Defend against terrorism by taking the battle proactively to the enemy, and by attempting to make the world safe for democracy through implanting democracy abroad in a region beset by terrorists and tyrants.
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lidaker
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« Reply #16 on: August 17, 2004, 03:08:43 pm »

Defend against terrorism by taking the battle proactively to the enemy, and by attempting to make the world safe for democracy through implanting democracy abroad in a region beset by terrorists and tyrants.

Then why didn't he concentrate on Al Qaeda, the terrorist network, instead of on a dictator who wasn't a threat to anyone except of his own population? Who's the "enemy"? The hole muslim region?

Quote
[...] and by attempting to make the world safe for democracy through implanting democracy abroad in a region beset by terrorists and tyrants.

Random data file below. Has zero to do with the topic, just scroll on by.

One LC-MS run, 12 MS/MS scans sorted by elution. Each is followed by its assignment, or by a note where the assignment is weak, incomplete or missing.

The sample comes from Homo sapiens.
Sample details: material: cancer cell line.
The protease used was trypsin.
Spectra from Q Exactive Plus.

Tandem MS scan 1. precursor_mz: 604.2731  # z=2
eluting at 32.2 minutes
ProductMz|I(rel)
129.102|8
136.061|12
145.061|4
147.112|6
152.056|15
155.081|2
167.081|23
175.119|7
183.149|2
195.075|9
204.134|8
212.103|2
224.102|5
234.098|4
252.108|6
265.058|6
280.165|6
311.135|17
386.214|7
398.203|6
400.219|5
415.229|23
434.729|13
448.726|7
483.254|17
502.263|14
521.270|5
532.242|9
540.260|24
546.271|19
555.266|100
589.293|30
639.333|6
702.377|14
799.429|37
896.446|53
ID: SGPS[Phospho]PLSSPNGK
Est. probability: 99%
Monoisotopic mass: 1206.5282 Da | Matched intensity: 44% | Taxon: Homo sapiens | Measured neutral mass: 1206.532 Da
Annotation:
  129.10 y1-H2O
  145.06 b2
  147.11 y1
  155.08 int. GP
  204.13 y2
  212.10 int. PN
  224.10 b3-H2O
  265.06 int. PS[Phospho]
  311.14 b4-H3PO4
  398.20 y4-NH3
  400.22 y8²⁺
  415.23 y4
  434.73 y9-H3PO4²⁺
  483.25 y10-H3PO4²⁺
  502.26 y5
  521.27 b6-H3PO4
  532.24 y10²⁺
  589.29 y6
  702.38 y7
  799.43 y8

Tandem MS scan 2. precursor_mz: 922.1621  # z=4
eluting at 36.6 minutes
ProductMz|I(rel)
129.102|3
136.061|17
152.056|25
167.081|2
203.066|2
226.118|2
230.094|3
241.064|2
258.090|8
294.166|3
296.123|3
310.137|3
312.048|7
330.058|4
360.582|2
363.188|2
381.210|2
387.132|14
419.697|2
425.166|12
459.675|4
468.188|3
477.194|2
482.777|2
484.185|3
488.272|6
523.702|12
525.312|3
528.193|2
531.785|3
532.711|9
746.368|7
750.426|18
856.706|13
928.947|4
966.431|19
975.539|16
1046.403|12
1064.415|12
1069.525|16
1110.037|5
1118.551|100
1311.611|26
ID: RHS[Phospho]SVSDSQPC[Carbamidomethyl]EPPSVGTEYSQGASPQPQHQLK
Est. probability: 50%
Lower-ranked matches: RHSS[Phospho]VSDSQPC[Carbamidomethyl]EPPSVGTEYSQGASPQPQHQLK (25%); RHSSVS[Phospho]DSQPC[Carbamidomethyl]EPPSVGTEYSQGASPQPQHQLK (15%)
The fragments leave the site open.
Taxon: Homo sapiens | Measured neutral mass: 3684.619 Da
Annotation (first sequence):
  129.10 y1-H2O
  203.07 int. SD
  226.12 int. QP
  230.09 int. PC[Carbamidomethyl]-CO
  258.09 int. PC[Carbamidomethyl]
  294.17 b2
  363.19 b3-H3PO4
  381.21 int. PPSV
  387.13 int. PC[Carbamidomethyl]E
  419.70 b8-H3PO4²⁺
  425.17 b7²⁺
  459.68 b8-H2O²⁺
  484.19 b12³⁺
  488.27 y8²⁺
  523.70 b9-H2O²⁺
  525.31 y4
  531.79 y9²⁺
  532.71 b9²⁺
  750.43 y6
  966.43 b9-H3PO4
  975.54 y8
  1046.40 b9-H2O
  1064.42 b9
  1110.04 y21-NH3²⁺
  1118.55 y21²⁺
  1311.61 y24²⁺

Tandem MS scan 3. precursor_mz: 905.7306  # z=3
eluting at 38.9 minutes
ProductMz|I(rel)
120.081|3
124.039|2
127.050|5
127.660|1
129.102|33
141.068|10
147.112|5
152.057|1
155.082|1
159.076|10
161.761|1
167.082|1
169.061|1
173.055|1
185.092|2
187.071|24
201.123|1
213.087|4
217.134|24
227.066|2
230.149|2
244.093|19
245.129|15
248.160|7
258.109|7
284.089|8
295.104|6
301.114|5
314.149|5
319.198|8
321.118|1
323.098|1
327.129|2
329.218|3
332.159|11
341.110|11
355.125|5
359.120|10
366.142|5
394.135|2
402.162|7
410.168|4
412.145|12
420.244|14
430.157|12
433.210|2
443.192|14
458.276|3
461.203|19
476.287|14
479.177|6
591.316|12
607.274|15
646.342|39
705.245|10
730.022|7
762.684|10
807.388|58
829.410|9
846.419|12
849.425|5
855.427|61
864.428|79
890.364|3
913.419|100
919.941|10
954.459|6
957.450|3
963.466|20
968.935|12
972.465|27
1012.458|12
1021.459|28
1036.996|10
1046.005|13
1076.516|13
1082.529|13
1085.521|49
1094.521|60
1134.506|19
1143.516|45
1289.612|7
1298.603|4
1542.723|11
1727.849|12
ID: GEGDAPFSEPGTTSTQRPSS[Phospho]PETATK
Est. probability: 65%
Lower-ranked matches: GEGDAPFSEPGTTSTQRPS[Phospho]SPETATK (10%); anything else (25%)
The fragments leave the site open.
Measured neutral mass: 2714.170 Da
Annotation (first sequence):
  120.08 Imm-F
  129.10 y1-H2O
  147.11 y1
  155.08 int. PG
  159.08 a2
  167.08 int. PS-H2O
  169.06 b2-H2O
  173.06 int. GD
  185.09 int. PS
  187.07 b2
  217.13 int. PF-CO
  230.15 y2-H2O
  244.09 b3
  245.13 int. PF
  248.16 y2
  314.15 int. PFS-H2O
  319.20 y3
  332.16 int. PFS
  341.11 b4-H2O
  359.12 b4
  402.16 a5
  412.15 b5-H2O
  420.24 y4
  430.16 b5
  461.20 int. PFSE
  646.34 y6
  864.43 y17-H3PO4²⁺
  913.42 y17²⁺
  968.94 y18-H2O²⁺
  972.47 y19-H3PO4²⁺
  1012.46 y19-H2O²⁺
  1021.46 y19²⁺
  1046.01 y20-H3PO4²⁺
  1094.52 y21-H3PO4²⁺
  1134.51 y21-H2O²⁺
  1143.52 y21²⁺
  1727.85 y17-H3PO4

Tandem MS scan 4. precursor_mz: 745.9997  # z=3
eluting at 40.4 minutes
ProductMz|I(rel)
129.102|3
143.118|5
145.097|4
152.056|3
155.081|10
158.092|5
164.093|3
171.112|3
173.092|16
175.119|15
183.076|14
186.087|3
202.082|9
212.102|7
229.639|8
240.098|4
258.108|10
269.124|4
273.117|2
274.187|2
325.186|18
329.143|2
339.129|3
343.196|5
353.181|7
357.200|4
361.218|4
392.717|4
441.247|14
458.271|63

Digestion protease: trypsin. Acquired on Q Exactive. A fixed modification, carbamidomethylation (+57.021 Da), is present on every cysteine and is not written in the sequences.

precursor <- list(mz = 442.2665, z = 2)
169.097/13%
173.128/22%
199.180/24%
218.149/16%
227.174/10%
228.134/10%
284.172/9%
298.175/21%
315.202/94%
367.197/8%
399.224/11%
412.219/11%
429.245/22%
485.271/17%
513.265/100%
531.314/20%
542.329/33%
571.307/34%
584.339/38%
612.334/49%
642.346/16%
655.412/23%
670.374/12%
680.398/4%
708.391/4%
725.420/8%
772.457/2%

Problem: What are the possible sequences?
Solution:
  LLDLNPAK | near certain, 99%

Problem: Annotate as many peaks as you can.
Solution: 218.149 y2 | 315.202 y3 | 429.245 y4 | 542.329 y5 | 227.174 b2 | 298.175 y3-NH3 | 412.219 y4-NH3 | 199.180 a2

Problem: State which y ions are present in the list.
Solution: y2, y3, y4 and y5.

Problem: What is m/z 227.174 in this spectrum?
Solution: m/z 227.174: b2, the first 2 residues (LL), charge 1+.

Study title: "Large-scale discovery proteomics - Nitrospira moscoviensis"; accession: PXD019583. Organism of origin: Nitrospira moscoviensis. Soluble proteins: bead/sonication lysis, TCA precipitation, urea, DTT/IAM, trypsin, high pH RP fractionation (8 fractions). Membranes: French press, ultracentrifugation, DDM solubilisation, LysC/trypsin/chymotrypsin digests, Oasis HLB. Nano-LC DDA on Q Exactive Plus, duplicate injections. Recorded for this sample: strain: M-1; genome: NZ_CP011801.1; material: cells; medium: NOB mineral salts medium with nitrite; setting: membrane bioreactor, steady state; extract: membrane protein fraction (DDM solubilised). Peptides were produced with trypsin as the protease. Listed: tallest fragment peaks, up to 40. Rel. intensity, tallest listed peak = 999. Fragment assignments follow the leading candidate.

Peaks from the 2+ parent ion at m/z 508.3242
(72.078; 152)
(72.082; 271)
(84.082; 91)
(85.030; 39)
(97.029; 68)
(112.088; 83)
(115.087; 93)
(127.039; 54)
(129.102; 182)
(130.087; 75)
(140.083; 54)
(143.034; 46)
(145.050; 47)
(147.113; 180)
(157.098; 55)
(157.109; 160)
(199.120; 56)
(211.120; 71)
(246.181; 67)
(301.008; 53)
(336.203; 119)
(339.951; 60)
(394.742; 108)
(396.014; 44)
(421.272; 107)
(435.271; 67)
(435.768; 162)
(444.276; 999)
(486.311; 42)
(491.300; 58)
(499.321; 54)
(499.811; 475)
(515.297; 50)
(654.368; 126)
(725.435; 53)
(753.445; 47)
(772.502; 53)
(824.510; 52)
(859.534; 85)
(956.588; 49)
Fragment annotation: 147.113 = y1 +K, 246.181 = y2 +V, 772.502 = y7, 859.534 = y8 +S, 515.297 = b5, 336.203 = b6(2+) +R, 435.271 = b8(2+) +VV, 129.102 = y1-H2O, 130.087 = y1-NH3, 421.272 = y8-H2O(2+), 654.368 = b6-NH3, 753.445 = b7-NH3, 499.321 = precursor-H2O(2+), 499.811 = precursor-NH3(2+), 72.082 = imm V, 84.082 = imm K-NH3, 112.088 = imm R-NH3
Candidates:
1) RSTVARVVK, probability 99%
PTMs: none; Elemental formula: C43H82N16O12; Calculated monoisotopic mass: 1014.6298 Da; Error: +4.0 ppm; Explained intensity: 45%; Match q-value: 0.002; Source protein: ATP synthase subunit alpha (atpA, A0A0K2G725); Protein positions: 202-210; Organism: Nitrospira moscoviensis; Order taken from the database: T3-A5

Why would a democratization of Iraq make the world safer for democracy, when Iraq under Saddam wasn't a threat?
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M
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« Reply #17 on: August 17, 2004, 03:17:57 pm »

The enemy is a terror network involving dozens of clandestine organizations and several countries, most of them in the Middle East. Recently Iran seems to have increased from merely being the greatest of these threats to wholely dominating the network, and is now the obvious prime threat to world security.

By democratizing Iraq, we may inspire a domino effect throughout the region in the mid to long term. The "root causes" people are right. But they are wrong that the root cause is poverty or American and Israeli policies. The root causes of terrorism are indigenous governments and radical movements. Nothing less than instilling democracy throughout the region, by whatever means are appropriate, will suffice. After September 11th, this became quite clear. That is why anyone who disagrees with this is properly referred to as having a September 10th mentality.